Thursday, July 21, 2016

Editor's Notes #20: What Makes You Stop Reading a Book? Part 2 of 2


So in Part 1 of this topic, I told you all how I never allowed myself to stop reading in the middle of a book . . . until I started reading some really horribly written stuff when I got a Kindle a few years ago.

Now that I've given myself the okay to JUST STOP, I've found my tolerance level has gotten lower with each passing year and each subsequent novel. The hours in any given day are much too precious to waste on a bad book. I read for money when I edit. I read my Bible each morning. I read and correct my daughter's writing assignments. I read for my day job when my boss gives us a book for the management team to discuss, chapter by chapter. IF there is any time left between editing jobs or assigned books, I read for the sheer pleasure of it. Needless to say, if there's no pleasure involved, I'm not going to bother reading for long.

Here are a few things that will make me put a book down and never look back (unless I'm physically throwing it over my shoulder in the trash):

  • No edits. This is a non-negotiable item for me. If there are grammar/spelling errors, poorly constructed sentences, misuse of words, or worse (though I can't imagine what "worse" would entail), that book practically shuts itself.
  • Characters that are caricatures or stereotyped. The bad guy who has no depth because he's always bad, and not even interestingly bad . . . just "B" movie bad. The protagonist who's good at everything: sports, school, parents love him, no zits . . . you get the idea. The mysterious stranger who's not even mysterious for a good reason. The wise elderly person. The clumsy beautiful girl with low self-esteem.
  • If I have no desire to read beyond the third chapter. I need to care about someone—anyone—or something that happens in those first few chapters, or I'm done. If I find myself skimming to see if it gets better, then why continue?
  • Unrealistic dialogue. If an author writes a seven-year-old child into a book, that child should act and speak as a seven-year-old child, unless it's a creepy book where the child is possessed by an ancient being who speaks like . . . um, an ancient being . . . and everyone knows this isn't the way that child would normally speak. 
  • Plot inconsistencies. If I am confused, I tend to think that's everyday life. However, if I'm confused while reading fiction, I'll flip back through what I've read to see if I somehow missed a major plot point. If I haven't missed anything and I'm still confused, then I'm going to assume the plot somehow went from A to C without a Point B in the middle. This happens when an author makes major structural changes from draft to draft but neglects to look at the work as a whole to see if it still makes sense. Every detail matters, and that's where a good beta reader will be indispensable prior to a book's release.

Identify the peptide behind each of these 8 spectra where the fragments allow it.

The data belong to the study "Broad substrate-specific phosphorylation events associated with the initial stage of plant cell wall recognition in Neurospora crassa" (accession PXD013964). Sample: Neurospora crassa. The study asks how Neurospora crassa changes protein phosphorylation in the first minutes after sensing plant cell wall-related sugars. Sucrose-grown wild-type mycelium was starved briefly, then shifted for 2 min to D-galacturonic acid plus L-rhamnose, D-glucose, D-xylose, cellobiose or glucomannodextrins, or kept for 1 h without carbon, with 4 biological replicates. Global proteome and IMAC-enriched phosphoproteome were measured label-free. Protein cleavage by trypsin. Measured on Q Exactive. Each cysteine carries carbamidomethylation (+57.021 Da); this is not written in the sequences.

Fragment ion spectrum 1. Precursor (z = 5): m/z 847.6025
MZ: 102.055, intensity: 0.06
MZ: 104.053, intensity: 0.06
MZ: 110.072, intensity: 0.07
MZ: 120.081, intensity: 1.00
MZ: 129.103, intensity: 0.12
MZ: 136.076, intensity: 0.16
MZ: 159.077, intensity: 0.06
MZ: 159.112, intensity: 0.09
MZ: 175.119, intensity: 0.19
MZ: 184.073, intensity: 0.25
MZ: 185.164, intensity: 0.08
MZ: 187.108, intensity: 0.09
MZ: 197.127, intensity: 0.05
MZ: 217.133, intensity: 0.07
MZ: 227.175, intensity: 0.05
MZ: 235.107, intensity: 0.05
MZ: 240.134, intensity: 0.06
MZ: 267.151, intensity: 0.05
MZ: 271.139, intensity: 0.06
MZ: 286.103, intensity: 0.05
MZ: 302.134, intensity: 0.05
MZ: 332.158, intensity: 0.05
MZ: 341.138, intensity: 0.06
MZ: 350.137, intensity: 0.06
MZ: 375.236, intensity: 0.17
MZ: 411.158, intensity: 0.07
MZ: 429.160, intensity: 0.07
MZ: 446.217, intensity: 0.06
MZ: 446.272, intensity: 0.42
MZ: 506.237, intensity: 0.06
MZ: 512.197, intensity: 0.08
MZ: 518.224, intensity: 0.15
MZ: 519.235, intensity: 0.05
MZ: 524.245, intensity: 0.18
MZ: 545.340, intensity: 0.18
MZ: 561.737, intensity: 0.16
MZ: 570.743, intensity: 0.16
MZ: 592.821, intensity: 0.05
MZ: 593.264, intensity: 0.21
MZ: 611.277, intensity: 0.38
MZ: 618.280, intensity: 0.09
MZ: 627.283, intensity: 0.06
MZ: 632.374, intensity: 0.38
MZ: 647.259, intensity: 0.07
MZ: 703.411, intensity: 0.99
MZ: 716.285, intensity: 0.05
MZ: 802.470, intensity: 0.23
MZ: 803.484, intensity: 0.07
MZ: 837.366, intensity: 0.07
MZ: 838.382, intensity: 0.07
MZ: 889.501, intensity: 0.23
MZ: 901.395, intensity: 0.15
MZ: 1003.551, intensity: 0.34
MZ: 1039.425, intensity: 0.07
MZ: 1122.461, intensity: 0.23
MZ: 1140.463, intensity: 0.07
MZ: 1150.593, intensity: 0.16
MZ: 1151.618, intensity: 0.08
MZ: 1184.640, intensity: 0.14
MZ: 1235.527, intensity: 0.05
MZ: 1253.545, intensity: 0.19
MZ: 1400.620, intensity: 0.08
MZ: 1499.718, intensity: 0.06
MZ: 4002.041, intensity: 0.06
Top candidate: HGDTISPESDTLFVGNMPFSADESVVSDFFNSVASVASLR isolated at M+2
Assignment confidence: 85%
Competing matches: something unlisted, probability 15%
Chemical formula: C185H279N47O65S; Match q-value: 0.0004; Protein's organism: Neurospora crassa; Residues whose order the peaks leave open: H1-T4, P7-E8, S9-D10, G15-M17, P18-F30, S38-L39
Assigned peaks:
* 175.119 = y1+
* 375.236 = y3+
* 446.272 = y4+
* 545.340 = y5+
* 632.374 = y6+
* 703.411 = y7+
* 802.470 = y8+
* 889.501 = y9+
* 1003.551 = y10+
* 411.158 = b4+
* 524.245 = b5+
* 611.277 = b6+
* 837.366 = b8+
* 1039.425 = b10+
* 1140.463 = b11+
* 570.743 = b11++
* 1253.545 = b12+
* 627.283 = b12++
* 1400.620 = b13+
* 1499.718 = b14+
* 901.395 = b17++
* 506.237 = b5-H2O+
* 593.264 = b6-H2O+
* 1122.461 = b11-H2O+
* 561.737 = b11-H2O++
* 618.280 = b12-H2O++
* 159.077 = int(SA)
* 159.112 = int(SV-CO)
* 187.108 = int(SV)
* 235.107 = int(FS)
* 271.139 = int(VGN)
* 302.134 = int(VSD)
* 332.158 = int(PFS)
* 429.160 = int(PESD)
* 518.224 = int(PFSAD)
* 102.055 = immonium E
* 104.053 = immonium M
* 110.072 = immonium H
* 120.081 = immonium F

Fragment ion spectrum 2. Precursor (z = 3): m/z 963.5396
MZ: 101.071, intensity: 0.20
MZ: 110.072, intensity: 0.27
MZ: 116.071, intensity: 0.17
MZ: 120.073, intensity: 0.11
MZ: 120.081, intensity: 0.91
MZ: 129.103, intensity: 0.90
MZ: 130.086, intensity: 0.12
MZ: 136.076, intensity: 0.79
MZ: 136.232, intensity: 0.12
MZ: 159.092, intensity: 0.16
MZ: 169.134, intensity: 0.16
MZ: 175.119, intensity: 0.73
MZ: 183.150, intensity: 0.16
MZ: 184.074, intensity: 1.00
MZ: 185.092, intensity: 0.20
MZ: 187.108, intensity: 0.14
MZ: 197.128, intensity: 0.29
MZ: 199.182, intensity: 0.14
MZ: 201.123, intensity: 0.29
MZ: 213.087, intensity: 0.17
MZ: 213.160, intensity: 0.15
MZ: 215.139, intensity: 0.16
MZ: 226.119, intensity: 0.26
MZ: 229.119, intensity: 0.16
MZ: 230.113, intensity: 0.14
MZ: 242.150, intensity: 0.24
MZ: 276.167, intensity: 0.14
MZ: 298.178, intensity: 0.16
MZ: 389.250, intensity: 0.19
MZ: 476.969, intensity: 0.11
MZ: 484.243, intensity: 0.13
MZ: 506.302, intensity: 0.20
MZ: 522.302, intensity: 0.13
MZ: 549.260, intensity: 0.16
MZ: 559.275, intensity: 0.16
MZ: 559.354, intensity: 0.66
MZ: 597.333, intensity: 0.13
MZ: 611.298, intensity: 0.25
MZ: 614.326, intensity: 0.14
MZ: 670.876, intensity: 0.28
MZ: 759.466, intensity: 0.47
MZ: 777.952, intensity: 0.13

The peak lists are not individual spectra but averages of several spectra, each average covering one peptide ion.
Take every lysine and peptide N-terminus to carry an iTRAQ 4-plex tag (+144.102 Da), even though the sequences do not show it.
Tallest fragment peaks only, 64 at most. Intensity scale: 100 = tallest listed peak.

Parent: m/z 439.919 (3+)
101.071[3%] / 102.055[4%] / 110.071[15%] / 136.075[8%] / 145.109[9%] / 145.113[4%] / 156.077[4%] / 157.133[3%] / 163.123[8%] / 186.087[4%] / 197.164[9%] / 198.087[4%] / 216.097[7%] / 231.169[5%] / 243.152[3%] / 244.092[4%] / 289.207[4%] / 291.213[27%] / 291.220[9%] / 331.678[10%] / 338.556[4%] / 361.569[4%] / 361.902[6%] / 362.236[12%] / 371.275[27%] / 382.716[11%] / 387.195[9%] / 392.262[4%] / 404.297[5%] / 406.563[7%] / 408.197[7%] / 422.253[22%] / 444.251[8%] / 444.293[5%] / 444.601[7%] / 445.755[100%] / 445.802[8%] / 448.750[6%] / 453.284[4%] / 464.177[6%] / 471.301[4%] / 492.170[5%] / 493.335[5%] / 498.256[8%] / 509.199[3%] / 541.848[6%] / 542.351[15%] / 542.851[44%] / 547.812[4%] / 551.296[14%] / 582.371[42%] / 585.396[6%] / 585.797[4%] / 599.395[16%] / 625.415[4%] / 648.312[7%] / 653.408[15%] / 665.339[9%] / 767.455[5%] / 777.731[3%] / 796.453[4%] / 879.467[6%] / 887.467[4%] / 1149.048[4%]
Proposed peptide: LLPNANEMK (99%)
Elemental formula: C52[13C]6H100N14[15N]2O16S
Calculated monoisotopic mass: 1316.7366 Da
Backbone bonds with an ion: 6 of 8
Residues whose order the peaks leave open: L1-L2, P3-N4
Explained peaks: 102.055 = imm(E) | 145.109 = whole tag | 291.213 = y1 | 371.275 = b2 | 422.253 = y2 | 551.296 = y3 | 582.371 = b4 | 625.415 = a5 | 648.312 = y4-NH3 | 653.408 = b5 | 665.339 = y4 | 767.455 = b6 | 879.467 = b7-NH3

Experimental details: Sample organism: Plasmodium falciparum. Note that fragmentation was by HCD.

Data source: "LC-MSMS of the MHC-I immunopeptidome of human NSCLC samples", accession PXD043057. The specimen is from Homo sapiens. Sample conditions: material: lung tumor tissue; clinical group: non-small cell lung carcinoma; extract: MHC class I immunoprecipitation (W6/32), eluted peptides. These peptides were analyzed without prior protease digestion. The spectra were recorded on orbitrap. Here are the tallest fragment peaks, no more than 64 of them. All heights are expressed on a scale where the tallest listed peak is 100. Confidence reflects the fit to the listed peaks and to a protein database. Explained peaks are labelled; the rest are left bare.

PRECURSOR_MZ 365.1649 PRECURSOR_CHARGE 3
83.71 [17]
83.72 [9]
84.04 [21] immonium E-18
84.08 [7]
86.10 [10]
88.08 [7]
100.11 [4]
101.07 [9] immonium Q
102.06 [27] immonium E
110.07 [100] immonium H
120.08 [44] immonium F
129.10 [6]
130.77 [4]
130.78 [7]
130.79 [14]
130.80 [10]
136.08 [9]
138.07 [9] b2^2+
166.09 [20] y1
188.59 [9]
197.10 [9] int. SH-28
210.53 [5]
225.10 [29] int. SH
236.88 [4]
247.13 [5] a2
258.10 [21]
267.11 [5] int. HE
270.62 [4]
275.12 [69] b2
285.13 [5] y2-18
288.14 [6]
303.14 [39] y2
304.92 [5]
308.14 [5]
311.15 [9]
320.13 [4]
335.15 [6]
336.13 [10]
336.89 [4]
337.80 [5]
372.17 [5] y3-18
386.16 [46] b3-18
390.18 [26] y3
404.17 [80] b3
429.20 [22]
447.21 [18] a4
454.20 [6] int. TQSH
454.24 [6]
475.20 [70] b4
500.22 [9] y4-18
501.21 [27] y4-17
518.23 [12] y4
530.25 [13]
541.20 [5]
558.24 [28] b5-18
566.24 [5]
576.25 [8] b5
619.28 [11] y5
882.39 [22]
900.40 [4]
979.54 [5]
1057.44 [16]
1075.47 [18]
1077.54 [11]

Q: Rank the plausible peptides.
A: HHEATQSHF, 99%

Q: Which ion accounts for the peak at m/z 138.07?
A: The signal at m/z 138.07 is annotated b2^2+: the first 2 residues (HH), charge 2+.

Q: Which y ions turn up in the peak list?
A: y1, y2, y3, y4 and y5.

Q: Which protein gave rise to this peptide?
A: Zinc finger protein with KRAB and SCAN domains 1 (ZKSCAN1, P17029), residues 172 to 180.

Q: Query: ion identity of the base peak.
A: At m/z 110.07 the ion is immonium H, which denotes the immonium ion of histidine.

• Believability. Even the craziest fiction has to have some degree of believability or the reader will be drawn out of the story time and again. I always think of Martyn V. Halm (whose Amsterdam Assassin novels are pretty terrific and incredibly well written, by the way) talking about verisimilitude and his insistence that things at least seem like they could be real in order to keep the reader immersed in the created world, no matter how out-of-the-box that world may be.
I'm sure I have many more peeves that cause me to be harshly judgmental* about a book someone may or may not have worked hard at writing, but these are the biggest ones that come to mind easily. *Let's face it: I'm only kind and tactful if I already like the person.

What makes YOU stop reading? Do you look for things I haven't listed here? What's your number one deal breaker that causes you to shout, "Enough!" I'd love to know so I can add it to my own list of things to gripe about. And if you've read the list above and recognize something you do in your own books, then my best advice is STOP IT. Stop it and get a beta reader to politely and tactfully tell you all these same things, only for money.

I've placed a good guideline below. If you get "BINGO" from any of your manuscripts, it's time to start rewrites so others won't stop reading.

12 comments:

  1. I have no real rules for "dropping" a book. I try to finish what I start, but, having said that, I often fail miserably through no fault of the author's.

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    1. If I fail through my own part, then I never blame the author, but I do feel a wee bit guilty for those times, like I should be cultured enough to really want to finish something like Heart of Darkness simply because it's a classic.